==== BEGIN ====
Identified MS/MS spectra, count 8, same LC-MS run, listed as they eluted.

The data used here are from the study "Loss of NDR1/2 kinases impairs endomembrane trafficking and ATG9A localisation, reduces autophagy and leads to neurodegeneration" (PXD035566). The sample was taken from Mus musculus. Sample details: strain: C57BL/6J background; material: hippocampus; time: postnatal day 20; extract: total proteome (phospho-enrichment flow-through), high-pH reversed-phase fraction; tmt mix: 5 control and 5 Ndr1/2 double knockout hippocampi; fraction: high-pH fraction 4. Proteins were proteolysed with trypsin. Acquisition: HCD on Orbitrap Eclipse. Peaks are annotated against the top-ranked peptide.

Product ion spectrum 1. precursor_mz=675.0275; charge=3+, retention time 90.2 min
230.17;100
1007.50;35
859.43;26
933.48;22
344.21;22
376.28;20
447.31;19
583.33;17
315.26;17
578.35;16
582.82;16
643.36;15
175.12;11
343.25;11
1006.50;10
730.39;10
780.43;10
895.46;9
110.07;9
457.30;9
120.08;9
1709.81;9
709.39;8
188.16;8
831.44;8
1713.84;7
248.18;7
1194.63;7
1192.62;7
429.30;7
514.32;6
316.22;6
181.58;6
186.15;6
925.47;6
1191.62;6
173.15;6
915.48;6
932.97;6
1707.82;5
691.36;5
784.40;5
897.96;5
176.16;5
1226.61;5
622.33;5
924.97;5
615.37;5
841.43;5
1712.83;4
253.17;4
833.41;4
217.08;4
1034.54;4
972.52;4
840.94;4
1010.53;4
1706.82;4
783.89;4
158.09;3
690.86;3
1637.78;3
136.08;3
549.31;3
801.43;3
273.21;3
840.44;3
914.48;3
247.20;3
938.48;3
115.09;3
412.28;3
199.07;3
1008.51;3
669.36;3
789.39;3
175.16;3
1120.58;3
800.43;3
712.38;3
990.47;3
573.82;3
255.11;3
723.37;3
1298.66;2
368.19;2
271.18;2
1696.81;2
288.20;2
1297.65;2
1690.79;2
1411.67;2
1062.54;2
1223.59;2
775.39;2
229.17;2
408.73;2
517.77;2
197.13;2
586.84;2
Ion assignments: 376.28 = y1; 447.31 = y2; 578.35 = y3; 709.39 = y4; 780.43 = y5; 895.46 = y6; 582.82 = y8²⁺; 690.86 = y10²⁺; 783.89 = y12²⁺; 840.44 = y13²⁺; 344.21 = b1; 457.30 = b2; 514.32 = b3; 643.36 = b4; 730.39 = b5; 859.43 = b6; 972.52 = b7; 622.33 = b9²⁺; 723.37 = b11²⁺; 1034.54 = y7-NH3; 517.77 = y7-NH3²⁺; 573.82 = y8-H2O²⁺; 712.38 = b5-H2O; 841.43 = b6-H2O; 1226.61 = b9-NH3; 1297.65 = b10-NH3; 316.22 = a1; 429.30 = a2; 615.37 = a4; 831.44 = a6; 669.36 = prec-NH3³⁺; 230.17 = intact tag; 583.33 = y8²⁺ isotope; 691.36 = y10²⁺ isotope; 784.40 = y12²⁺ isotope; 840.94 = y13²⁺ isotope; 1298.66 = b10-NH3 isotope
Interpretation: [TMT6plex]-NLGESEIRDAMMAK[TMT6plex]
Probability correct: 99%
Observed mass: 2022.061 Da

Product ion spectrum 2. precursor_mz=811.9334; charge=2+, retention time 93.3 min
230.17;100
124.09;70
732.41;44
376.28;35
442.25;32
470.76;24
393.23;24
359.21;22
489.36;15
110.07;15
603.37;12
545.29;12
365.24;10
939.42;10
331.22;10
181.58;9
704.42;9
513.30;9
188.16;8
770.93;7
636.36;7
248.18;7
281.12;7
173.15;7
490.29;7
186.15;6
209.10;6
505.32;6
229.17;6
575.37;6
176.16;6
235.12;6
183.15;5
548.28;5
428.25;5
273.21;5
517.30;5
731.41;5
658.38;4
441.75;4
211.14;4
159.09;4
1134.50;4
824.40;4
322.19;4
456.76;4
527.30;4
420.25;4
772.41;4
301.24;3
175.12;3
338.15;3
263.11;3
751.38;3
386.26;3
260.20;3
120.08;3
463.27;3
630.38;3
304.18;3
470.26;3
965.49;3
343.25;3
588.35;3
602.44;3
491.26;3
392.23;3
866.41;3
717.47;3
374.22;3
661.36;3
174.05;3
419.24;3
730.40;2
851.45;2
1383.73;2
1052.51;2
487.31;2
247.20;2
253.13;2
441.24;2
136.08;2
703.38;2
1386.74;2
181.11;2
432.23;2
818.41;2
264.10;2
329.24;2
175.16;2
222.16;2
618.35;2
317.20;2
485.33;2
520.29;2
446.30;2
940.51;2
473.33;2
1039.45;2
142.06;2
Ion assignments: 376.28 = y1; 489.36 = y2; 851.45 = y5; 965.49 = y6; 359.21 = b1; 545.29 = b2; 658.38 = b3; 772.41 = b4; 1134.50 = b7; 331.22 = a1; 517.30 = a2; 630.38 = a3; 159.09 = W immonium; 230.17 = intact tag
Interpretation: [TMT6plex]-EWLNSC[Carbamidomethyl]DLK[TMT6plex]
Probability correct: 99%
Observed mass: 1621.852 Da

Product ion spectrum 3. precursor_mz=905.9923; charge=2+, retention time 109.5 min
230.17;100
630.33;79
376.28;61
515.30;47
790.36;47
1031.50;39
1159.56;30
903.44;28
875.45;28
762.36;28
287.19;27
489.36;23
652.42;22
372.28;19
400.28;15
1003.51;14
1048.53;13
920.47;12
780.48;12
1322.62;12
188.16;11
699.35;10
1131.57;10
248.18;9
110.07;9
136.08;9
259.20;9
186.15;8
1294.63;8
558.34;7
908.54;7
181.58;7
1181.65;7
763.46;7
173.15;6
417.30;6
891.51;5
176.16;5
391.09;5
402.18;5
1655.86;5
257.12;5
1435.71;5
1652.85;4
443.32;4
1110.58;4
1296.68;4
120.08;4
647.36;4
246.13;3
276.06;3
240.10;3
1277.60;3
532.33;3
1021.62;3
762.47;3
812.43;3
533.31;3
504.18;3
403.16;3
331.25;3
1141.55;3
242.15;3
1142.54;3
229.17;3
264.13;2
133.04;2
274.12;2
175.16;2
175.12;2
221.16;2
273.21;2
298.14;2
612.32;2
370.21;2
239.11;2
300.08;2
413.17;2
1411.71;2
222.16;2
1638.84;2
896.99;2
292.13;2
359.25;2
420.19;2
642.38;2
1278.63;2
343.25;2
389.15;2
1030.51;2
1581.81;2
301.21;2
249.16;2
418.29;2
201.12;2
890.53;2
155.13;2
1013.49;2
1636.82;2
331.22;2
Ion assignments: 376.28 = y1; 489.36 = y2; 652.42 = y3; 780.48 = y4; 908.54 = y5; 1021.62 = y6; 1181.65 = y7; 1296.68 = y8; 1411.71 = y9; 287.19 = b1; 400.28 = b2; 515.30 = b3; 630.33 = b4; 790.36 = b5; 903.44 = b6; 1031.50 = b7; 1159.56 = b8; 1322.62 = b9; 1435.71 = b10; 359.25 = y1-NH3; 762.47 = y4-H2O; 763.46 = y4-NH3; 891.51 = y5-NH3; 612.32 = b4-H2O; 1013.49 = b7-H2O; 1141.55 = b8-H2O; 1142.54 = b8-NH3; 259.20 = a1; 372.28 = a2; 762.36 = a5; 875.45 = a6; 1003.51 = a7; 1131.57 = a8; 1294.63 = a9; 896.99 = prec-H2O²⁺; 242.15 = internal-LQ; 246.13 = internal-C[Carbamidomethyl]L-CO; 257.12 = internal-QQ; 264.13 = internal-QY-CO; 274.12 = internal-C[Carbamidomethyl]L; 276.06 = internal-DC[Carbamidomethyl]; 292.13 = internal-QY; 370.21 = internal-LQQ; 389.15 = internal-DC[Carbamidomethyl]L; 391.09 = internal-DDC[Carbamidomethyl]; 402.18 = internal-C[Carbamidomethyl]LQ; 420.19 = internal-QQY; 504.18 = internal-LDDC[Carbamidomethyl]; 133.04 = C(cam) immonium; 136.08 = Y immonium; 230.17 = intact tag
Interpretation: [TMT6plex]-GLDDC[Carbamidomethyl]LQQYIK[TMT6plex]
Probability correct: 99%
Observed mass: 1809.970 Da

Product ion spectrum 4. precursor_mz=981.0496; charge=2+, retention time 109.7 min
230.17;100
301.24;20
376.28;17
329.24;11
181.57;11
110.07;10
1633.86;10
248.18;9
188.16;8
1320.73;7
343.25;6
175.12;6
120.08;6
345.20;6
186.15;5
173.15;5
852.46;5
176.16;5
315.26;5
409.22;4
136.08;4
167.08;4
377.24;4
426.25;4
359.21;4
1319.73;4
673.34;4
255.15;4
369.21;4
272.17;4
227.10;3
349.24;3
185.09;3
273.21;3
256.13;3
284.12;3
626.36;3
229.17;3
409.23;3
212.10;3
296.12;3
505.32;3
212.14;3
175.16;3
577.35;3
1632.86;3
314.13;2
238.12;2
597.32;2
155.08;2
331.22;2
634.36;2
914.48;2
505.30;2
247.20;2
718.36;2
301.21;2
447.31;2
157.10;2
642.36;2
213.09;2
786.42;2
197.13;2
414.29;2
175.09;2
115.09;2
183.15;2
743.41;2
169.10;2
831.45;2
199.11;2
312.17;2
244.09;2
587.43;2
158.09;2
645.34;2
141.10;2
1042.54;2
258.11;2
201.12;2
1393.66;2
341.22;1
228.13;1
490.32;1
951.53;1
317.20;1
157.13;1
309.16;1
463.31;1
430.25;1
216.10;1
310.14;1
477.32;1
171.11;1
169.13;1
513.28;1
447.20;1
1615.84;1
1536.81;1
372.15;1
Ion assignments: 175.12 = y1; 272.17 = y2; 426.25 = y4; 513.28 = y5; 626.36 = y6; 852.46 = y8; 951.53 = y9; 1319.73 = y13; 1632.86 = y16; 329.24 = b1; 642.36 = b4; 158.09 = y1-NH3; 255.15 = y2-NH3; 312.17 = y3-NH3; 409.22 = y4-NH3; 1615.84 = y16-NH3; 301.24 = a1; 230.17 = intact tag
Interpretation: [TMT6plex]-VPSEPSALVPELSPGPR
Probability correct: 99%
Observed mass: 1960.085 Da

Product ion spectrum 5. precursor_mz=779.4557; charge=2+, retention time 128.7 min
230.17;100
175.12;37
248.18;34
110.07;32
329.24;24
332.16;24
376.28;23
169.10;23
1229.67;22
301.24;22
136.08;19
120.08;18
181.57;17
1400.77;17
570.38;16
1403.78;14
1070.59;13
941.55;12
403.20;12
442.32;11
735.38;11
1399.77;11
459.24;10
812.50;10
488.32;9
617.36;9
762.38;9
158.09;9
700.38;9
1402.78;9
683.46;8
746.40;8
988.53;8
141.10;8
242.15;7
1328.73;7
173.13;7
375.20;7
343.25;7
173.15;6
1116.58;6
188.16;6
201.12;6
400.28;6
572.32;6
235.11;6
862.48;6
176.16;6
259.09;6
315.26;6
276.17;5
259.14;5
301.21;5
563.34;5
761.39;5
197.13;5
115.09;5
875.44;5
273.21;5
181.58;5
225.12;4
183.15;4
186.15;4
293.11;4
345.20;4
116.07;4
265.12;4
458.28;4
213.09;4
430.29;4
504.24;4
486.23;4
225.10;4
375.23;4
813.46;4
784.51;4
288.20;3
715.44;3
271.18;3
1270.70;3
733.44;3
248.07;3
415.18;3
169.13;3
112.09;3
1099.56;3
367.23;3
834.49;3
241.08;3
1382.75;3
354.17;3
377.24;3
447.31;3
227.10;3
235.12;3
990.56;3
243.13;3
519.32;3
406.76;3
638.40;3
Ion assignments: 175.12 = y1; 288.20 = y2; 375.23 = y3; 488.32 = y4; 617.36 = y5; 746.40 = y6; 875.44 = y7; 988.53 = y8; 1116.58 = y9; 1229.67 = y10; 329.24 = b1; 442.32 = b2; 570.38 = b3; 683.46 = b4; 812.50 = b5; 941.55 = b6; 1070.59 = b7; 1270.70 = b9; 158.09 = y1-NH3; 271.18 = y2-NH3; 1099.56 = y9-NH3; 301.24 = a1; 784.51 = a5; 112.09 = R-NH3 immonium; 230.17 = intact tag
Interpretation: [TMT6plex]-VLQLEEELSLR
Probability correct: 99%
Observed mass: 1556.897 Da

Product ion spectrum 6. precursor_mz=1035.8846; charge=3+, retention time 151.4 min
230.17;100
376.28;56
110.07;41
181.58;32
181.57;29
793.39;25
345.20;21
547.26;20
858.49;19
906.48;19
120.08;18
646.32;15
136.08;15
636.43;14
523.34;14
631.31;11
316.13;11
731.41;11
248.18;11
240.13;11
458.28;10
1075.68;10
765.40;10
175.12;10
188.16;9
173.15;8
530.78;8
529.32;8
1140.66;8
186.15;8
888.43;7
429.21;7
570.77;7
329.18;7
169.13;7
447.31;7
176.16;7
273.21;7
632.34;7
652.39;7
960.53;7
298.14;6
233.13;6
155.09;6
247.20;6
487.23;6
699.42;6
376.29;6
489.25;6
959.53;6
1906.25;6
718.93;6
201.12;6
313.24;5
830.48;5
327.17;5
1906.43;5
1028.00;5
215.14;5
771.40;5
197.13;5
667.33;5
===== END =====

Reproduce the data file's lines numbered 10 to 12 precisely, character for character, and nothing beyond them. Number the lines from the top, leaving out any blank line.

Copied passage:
447.31;19
583.33;17
315.26;17